Survival Sunday…and breathe

Well wasn’t that exciting?

After all the intense build-up, the sleepless nights and the endless Sky Sports’ trailers, ‘Survival Sunday’ well and truly lived up to its billing – it was even good enough to gag any talk of Imogen Thomas for the day.

It was predictably topsy turvy, a fitting climax to a Premier League season high on entertainment but lacking in true quality.

There were eight changes to the bottom three over the course of the afternoon, but it was Birmingham and Blackpool who eventually joined West Ham’s relegation wake.

It marked a sad day for football purists as the Tangerines romantic fairy tale ended in tragedy.

Blackpool’s brand of fearless, exuberant, attacking football lit up the top-flight this season, and was a refreshing tonic for even the most gnarled cynic.

Their trip to Old Trafford was no different, scoring twice to come from behind and lead United, before finally succumbing to the Champions.

Ian Holloway has shown he is much more than just a good quote; as epitomised by his conversion of my new favourite Premier League player Charlie Adam from Rangers misfit to much-coveted star.

The Scot’s efforts in recent weeks have been nothing short of superhuman, and he has proven to be more talismanic than even Scott Parker.

Birmingham’s third relegation in six years has few positives though. Carling Cup aside, the Blues have consistently underperformed all year.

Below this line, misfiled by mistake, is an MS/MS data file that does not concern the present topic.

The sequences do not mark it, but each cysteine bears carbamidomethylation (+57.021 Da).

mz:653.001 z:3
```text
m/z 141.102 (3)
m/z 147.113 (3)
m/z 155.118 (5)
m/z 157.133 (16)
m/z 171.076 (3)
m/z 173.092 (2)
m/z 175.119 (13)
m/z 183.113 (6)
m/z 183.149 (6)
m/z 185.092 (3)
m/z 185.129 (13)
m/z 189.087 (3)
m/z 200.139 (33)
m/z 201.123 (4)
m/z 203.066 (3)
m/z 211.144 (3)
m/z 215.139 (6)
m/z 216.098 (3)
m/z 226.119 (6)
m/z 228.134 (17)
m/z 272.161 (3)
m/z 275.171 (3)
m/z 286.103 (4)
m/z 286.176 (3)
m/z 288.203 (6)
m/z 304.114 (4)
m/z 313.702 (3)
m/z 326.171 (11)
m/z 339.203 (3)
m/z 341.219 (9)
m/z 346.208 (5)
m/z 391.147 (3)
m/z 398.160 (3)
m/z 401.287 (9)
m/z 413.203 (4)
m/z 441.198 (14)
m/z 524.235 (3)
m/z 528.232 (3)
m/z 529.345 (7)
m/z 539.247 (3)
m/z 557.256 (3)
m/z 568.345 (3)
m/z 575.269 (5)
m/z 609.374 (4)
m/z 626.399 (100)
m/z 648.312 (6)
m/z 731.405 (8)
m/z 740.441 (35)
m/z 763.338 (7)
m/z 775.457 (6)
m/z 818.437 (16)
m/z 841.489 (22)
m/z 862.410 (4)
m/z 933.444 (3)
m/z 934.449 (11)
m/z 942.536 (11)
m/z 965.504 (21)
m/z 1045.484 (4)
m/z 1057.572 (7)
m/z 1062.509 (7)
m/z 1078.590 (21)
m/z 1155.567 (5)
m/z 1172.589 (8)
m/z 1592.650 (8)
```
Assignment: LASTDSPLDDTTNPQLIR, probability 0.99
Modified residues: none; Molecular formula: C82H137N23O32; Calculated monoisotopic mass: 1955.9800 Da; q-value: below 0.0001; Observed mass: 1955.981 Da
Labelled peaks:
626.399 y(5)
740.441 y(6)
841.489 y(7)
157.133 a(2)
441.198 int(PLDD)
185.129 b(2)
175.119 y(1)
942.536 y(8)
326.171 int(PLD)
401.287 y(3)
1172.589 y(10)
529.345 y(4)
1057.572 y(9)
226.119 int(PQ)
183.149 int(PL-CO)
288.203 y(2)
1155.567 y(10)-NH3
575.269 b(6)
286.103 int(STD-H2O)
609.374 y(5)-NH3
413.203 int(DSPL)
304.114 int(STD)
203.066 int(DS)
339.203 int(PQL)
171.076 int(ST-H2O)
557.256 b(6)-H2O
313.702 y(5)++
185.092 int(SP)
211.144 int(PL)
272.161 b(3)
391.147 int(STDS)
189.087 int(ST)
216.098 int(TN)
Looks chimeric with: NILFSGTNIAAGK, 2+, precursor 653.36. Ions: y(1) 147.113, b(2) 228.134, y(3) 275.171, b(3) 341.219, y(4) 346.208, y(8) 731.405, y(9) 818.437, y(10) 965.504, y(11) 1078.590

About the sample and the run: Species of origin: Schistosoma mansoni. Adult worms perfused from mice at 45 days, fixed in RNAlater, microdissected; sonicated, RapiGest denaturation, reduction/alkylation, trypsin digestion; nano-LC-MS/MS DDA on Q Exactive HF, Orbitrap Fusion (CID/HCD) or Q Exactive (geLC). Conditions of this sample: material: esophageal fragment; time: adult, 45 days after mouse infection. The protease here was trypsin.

They have had two major faults throughout the season. The first, is a chronic lack of goals. They netted only 37 times, comfortably the lowest in the division, and their strikers only contributed an embarrassing nine.

The second is an aging squad. Having the leggy combination of Barry Ferguson and Lee Bowyer in your midfield for most of the season is asking for trouble. It could be worse though, you could be their former owners.

West Ham’s relegation is another heinous example of gross mismanagement.

The Hammers were doomed the second the ink had dried on Avram Grant’s contract. There’s a man whose smile could surely be mistaken for a sign of an impending Armageddon.

His managerial abilities haven’t been much cop either, two relegations in two seasons is a joke.

As for the teams that survived, well Wigan’s safety is just rewards for their total football principles and Wolves may have lost but survived thanks to their second-half comeback, and that’s indicative of the never-say-die attitude instilled by Mick McCarthy.

Blackburn are a curios story, as their potential last-day struggle was self-inflicted after they sacked Sam Allardyce. What odds for Steve Kean to be the first manager sacked next season?

But forget about luck, refereeing decisions or FA conspiracies, this relegation battle was ultimately decided by money.

West Ham wasted theirs, Blackpool and Birmingham didn’t spend enough, Wolves spent wisely last summer, and again in January, while Wigan and Blackburn were secure enough to keep hold of their decisive players.

The saying “speculate to accumulate” couldn’t be truer of today’s Premier League.

QPR and Norwich take note.

James Riley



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